- The Washington Times - Tuesday, October 6, 2009

The prospect of a tea-party effect has both parties eyeing next month’s special election in upstate New York as Democrats and Republicans alike try to gauge the fallout from the anti-government fervor that swept the nation this summer.

Doug Hoffman, a conservative running as a third-party candidate, is adding intrigue to the race to replace Republican Rep. John M. McHugh by trying to tap the electorate’s anger and overcome long odds to upset the establishment candidates, Republican Assemblywoman Dede Scozzafava and Democrat Bill Owens.

Mr. Hoffman’s message is simple: no more bailouts, no more tax increases and no more trillion-dollar deficits.

“People are fed up with the two major parties, and they want someone who’s going to take some action,” said Hoffman spokesman Rob Ryan. He says “anger, anger and anger” over both parties is giving the Conservative Party candidate legs and double-digit polling numbers.

Mrs. Scozzafava’s camp dismisses criticism of her conservative credentials as largely irrelevant, stressing that the bottom line is that she can win. The most recent Siena poll of likely voters had her in the lead at 35 points compared with 28 for Mr. Owens and 16 for Mr. Hoffman.

“If conservatives at the end of the day are looking for a viable candidate who is going to vote to have [Minority Leader] John Boehner be speaker of the House, she’s a vote for John Boehner,” spokesman Matt Burns said, noting that Mr. Boehner has said he would work to appoint her to the Armed Services Committee if elected — a coveted seat in a district that includes Fort Drum.

For its part, Mr. Owens’ campaign appears content to sit back and watch his opponents duke it out for the seat Mr. McHugh vacated to become President Obama’s Army secretary.

“We’re focused on what it is we are doing, and that is talking to voters about Bill’s record of job creation and what he can do for upstate New York as a member of Congress,” said spokesman Jon Boughtin said.

Endorsements in the three-way contest cut across party lines, underscoring the differences between the candidates as much as the anti-government push-back that’s benefiting Mr. Hoffman. The House Republican leadership, along with the party’s campaign arms, is backing Mrs. Scozzafava, who also received perhaps-unwelcome support from the founder of the Daily Kos, a liberal political blog.

Meanwhile, Mr. Hoffman counts former senator and Republican presidential candidate Fred Thompson and the conservative Club for Growth among his supporters. In addition, RedState.com, the influential right-wing blog, has slammed Mrs. Scozzafava for her past involvement with the state’s Working Families Party, which has ties to the controversial community group ACORN.

The National Republican Congressional Committee bristles at Mr. Hoffman’s campaign, with a spokesman arguing that he’s “running a smoke-and-mirrors campaign that has absolutely no path to victory and is based entirely on Washington-based endorsements that carry no weight among voters in central and northern New York.”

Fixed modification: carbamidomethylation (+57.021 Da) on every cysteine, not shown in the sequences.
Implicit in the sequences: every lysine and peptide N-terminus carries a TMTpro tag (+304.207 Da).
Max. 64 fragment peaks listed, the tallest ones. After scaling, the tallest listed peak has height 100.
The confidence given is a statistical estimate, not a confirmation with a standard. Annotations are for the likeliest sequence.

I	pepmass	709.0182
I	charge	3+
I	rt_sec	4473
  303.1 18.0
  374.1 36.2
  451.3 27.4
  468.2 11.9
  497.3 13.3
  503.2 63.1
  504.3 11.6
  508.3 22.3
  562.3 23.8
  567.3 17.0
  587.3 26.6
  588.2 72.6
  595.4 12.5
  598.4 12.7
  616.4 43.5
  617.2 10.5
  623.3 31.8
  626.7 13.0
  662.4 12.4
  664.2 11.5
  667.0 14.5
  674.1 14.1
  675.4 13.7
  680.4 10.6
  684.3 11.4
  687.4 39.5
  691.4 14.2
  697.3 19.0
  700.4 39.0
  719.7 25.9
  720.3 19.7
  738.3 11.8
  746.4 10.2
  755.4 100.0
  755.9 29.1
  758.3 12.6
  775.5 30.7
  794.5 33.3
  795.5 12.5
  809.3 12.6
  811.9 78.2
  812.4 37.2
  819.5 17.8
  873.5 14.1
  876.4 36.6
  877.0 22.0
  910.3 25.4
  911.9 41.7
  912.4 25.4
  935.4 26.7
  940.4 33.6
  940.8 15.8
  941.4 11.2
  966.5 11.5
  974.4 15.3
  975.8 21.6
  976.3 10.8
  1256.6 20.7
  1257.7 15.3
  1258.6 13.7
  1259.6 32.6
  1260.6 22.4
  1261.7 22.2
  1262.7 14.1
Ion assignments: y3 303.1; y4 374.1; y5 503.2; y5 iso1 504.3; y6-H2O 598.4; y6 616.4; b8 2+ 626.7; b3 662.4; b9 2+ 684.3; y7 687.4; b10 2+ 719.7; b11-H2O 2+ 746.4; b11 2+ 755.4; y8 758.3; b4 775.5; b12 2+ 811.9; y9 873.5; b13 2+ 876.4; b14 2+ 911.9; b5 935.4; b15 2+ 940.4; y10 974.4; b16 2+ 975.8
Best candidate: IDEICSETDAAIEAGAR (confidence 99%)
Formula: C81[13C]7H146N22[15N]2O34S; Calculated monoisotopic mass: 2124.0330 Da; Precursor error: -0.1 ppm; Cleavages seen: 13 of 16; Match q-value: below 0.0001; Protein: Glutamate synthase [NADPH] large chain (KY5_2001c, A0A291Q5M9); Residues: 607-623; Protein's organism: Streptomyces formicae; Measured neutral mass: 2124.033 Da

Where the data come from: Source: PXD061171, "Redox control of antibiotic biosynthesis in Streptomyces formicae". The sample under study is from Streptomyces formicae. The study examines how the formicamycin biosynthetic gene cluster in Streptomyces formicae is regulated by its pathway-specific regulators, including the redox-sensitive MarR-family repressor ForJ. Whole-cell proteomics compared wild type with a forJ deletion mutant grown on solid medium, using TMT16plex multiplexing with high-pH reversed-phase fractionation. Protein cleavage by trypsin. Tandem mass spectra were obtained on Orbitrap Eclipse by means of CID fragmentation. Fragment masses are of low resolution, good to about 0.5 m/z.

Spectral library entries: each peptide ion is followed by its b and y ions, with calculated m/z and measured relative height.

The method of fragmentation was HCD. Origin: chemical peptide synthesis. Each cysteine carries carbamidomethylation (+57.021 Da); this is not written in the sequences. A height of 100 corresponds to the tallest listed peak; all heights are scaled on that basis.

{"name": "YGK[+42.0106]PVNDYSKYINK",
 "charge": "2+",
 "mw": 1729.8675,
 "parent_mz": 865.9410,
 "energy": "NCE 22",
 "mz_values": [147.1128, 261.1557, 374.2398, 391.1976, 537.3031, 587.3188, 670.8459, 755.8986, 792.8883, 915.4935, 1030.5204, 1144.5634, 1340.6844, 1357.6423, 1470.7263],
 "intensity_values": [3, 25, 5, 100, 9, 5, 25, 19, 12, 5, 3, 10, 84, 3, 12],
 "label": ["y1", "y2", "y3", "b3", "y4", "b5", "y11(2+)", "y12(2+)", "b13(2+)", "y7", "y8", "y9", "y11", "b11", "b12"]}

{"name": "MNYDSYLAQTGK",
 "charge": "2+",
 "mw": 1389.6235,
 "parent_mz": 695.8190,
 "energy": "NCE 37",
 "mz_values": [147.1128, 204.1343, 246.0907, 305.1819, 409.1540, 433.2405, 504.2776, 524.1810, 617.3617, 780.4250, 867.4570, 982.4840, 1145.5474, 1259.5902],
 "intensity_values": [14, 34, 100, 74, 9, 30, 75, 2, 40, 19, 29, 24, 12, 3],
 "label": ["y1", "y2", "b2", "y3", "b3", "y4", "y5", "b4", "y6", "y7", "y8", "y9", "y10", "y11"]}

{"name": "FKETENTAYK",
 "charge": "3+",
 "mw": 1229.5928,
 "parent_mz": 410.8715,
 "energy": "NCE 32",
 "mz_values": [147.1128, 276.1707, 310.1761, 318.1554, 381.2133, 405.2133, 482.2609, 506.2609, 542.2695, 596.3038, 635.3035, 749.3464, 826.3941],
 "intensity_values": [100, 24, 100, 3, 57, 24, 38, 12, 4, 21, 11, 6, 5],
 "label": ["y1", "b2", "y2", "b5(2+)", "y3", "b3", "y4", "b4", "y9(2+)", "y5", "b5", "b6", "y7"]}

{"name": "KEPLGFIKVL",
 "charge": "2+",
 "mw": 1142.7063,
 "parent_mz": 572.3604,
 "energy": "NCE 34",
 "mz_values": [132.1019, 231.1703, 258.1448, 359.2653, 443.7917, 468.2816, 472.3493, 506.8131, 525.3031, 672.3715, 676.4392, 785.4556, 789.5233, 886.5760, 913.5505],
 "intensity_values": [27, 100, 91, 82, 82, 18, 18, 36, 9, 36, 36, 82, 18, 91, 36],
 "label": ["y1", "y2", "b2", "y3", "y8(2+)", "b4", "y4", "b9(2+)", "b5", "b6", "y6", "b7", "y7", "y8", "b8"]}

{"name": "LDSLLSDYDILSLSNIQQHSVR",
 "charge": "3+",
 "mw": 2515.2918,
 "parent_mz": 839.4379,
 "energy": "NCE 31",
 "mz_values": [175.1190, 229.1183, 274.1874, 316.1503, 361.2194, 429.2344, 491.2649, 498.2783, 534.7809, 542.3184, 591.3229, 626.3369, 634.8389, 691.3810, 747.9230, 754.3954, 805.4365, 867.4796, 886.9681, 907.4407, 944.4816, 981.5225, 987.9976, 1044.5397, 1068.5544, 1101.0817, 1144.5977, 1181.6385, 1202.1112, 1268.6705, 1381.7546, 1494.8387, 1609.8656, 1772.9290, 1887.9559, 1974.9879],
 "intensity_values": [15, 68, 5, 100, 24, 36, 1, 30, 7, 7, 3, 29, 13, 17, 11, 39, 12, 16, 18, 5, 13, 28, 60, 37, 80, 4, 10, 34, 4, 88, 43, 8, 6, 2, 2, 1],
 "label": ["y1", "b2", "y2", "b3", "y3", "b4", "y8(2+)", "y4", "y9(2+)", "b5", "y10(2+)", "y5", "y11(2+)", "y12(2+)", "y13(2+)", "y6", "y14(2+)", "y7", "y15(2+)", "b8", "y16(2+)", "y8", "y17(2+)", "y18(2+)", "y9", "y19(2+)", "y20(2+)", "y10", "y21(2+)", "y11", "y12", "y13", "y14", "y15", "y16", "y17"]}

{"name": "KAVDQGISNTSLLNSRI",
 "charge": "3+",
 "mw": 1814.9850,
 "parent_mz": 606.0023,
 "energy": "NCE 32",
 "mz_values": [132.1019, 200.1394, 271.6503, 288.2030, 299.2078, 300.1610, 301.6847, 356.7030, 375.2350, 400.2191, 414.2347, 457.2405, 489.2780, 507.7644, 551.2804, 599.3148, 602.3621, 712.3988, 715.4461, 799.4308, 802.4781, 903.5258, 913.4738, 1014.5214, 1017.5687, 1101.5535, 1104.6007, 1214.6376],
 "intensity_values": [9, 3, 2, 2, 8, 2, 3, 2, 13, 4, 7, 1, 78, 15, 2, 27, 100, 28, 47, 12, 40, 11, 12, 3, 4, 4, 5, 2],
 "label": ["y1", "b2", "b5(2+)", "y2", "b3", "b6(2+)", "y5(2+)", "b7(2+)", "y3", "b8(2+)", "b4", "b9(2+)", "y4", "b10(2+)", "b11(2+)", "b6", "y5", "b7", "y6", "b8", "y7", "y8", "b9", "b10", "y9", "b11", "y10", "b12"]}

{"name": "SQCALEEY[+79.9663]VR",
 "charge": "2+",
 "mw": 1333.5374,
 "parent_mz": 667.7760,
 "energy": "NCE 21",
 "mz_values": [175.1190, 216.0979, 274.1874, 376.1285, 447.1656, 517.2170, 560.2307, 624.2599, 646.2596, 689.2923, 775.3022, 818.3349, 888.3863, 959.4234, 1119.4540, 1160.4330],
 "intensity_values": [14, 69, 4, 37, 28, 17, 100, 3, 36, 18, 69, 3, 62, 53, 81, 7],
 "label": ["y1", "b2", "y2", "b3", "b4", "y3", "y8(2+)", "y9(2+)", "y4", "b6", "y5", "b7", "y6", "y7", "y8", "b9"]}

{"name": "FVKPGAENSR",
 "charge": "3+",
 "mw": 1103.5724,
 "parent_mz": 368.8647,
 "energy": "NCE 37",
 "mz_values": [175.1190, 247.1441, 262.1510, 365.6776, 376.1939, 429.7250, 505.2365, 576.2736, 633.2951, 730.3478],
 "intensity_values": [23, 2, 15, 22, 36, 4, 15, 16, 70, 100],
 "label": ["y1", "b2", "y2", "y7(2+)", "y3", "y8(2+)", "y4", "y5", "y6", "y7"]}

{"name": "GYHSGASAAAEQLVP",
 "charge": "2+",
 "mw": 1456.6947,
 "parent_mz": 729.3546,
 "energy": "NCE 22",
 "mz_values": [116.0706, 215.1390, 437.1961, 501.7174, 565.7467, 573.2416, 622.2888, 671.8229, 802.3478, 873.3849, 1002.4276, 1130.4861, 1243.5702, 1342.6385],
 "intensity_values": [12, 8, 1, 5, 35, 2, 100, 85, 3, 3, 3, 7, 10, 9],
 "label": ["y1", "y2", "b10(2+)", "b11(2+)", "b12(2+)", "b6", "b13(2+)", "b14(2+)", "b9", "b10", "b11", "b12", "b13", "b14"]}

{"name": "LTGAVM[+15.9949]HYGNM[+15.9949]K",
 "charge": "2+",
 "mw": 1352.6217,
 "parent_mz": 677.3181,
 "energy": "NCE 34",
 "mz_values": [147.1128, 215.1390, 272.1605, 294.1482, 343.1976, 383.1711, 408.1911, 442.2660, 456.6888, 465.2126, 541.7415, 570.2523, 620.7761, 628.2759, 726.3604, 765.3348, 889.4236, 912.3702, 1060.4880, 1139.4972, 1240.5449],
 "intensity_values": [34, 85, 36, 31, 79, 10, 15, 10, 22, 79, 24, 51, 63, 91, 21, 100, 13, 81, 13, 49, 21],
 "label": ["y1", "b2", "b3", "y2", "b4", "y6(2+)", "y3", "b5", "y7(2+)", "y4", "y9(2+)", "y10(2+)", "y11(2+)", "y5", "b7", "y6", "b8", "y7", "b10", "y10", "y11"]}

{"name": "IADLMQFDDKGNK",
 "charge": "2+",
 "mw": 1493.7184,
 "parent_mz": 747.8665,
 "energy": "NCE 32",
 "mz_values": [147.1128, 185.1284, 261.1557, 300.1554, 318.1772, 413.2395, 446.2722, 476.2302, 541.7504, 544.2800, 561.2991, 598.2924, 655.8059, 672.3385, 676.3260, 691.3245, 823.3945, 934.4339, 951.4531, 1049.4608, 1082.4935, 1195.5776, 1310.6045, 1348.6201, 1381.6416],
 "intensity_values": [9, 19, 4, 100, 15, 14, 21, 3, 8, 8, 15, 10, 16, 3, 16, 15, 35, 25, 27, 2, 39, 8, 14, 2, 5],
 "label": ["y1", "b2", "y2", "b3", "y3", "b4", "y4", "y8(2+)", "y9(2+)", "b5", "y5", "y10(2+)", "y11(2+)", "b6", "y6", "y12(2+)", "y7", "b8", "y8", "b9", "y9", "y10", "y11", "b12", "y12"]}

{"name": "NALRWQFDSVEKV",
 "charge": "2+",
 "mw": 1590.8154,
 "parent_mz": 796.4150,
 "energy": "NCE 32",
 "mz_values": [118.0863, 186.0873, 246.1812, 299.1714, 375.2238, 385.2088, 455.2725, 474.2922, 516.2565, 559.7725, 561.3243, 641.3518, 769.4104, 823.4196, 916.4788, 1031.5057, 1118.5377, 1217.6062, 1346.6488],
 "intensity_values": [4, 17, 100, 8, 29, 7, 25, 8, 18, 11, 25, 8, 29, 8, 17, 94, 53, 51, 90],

NRCC spokesman Paul Lindsay said Mr. Hoffman doesn’t even technically live in the district and also said Mr. Hoffman had promised to back the Republican candidate before withdrawing that support and deciding to run.

“At the end of the day, we could not be more pleased that Dede is the only candidate who possesses the principles and cross-party appeal that is needed to win in this swing district,” Mr. Lindsay added.

Indeed, Mrs. Scozzafava is getting hit from all sides. A spokesman for the Democratic Congressional Campaign Committee said attempts to “repackage her candidacy as fiscally responsible are failing miserably.”

“Assemblywoman Dede Scozzafava has in fact voted to raise or extend taxes 190 times and secured hundreds of thousands of dollars in earmarks while serving in Albany,” Shripal Shah said.

It’s unclear to what extent the New York race could provide a glimpse of what’s to come in districts where anti-government sentiment, particularly over fiscal and spending issues, is often aimed at Republicans as much as Democrats. Mark Barie, founder of the local Upstate New York Tea Party, said “there’s a great deal of concern, and it cuts across party lines.”

“This message of less taxes and less government and less spending resonates widely, especially with the seniors, especially with young families,” Mr. Barie said. “They’re scared out of their mind that by the time they’re going to retire there’s nothing left.”

Mr. Barie’s group, which formed about three weeks ago, held a candidates forum this past weekend that drew 200 people. Mrs. Scozzafava and Mr. Hoffman were there; Mr. Owens’ campaign canceled at the last minute, citing a scheduling conflict. While the tea-party group is not endorsing a candidate in the race, Mr. Barie said he personally prefers Mr. Hoffman’s positions on the issues.

“He should get up and say like he did last night, ‘Look at me, I am not a politician, I can’t do the banter like a seasoned professional can; I’m just like you — I’m a father, I’m a grandfather, I’m a businessman, I’m a CPA, and this doesn’t make sense,” he said.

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